Using Objective Structured Practical Examinations (OSPE's) to consolidate practical skills and assess graduate attributes in life sciences
Dr Derek Scott, School of Medicine, Medical Sciences and Nutrition
Name and code of course to which the example relates: BM4009 Staying Alive: Adaptation in Physiological Systems
Number of students affected: approx. 50 per year - now expanded to well over 100
During which half session did this take place? 1st half-session
Context: We needed a final year, rigorous practical experience that could effectively and rapidly assess a wide variety of students from different backgrounds to prepare them for their Honours projects. Since Curriculum Reform and adoption of Aberdeen Graduate Attributes, we began to consider how we assess skills that are perhaps not the usual focus of our teaching e.g. time management, citizenship, communication with the public etc. I was an External Examiner at Newcastle and observed how clinical subjects assessed practical/communication skills. I knew their approach was supported by evidence and wondered if it could be adapted for science practicals.
Activity: In 2014 we developed an Objective Structured Practical Examination (OSPE). These are assessments of theoretical, practical and problem-solving skills at multiple stations which are frequently used to evaluate clinical practical skills. Although other disciplines rarely use this successful assessment style, we adapted this format to formally examine a wide range of communication, ethics, numeracy, graphic interpretation and science laboratory practical skills. This approach helps to prepare students for research projects and also enhance graduate attributes and employability skills. It is easy to involve a wide staff in the exercise and adapt stations to suit needs of different disciplines and skills.
How did you evaluate the effectiveness of the activity? SCEF indicated >60% of students said it totally addressed their learning needs, and another 23% rating it 4/5 for this. 85% thought the OSPE made them consider what non-scientific skills employers would desire and 90% rated their skills improved or much improved. Since its inception we have developed accessory video and gamification resources, automated marking via ipads, and scaled up OSPE's to cope with larger classes. OSPE's have been expanded due to student demand into the anatomy, pharmacology, sport science and exercise and health degrees. There is now demand from neuroscience and molecular degree students to also have an OSPE.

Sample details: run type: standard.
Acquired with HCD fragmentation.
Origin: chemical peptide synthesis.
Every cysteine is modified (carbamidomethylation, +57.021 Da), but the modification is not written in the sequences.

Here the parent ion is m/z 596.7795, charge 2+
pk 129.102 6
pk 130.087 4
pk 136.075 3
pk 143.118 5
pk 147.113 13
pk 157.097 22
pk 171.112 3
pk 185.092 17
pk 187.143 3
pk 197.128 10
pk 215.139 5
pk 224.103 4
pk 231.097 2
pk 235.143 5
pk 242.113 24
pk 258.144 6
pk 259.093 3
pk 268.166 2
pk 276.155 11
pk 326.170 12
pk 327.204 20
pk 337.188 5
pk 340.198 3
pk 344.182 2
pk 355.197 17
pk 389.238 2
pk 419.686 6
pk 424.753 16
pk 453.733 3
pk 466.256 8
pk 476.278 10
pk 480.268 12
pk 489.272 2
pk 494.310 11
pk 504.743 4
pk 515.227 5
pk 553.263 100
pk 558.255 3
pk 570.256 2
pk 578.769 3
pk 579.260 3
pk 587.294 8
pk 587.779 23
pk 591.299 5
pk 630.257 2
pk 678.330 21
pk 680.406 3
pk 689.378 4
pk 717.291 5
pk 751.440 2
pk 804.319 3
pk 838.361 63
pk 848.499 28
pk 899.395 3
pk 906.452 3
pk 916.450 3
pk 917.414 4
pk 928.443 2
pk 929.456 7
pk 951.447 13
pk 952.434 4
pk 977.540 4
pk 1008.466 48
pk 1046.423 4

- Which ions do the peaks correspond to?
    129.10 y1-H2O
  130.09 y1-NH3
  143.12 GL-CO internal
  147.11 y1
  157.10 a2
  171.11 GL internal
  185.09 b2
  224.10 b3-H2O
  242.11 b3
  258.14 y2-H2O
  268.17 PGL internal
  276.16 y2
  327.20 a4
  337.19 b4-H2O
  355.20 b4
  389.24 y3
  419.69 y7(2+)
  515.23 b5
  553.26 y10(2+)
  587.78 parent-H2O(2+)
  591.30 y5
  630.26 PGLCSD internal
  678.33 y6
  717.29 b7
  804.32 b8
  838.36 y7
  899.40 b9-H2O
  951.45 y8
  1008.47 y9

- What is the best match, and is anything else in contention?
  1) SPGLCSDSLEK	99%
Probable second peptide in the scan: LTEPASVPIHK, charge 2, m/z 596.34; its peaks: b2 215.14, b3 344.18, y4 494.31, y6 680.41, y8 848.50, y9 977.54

Impact of the activity: Our work was highlighted as an imaginative approach to science education and cited by others adapting OSPE's (Saleh, 2016; Chogloi, 2017; Shahzad, 2017). Feedback includes: 'I was impressed by your presentation on OSPEs which I attended at one of the educational STEM conferences. I've made reference to your work several at various conferences and events as I think this is a module that other lab-based disciplines should follow.' Bioscience Teacher of the Year 2015 'The continued use of OSPE provides a distinct form of learning opportunity and assessment to the programme and I encourage its continued use.' External Examiner.
Dissemination: I have presented at internal teaching fellow events/academic symposia and at the QAA Enhancement theme conferences for last two years.
We have run workshops on 'How to OSPE' at HEA STEM conferences and at national workshops of the UK Physiological Society:
Since 2014, we have disseminated our OSPE work via > 16 different national/international conference presentations, posters and workshops, most co-authored with students involved with continuing developments. I will also be delivering my 'How to OSPE Workshop' at the 2019 Human Anatomy & Physiology Society Conference in Portland, Oregon this year, and we have a paper in preparation.